Poor mobile experiences can cause travelers to take an alternative course and could result in decreased revenue for travel brands. More than a third (35%) of connected travelers would be less likely to book again with the travel brand after a slow, confusing of non-optimized experience when research or booking travel on a mobile device. Some of the issues in addition to slow load time are complicated search and selection, poor navigation, not linked to loyalty programs or not designed.
Top Mobile Travel Apps
The top mobile websites mostly include airlines and travel aggregators, such as TripAdvisor and Priceline.com. Of the 8% of iPhone users that use travel apps, the top airline apps are:
United Airlines (1.6%)
Southwest Airlines (1.5%)
Fly Delta (1.3%)
American Airlines (1.3%)
Some of the other popular apps for travel are included in the following infographic:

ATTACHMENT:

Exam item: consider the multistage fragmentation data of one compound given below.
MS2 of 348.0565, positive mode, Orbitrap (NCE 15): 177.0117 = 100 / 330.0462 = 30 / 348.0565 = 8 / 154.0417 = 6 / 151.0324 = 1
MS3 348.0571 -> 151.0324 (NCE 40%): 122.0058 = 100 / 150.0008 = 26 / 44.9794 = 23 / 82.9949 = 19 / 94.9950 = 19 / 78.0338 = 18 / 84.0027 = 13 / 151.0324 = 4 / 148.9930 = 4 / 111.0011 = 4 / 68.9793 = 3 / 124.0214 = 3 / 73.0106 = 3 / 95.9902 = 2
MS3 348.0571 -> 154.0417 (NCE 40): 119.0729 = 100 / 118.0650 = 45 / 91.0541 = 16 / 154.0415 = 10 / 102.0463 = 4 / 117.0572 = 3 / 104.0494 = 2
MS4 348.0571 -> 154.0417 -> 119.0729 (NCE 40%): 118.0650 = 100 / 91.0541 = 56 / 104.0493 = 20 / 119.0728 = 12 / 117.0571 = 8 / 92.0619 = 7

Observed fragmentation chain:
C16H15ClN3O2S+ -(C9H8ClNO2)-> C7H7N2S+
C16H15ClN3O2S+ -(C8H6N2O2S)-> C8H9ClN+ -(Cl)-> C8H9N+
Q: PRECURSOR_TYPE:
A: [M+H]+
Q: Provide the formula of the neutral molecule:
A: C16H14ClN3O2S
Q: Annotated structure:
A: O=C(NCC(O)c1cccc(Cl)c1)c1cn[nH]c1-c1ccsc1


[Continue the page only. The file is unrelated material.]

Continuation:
- Travel fragmentation is extending to mobile (tnooz.com)
April 2, 2013 § Leave a comment
Considering an app to market to moms? A recent study found that 97% of moms made a purchase on their tablet in the last month and they’re spending significantly more time on their tablets than laptops. There’s a huge opportunity for brands to provide value for moms on their tablets.
One way to make the most of moms on tablets is by developing an app for your brand. However, developing an app, especially for the first time, is not an easy task. It requires a big budget, skilled engineers, and dedicated marketers to build a useful, powerful app.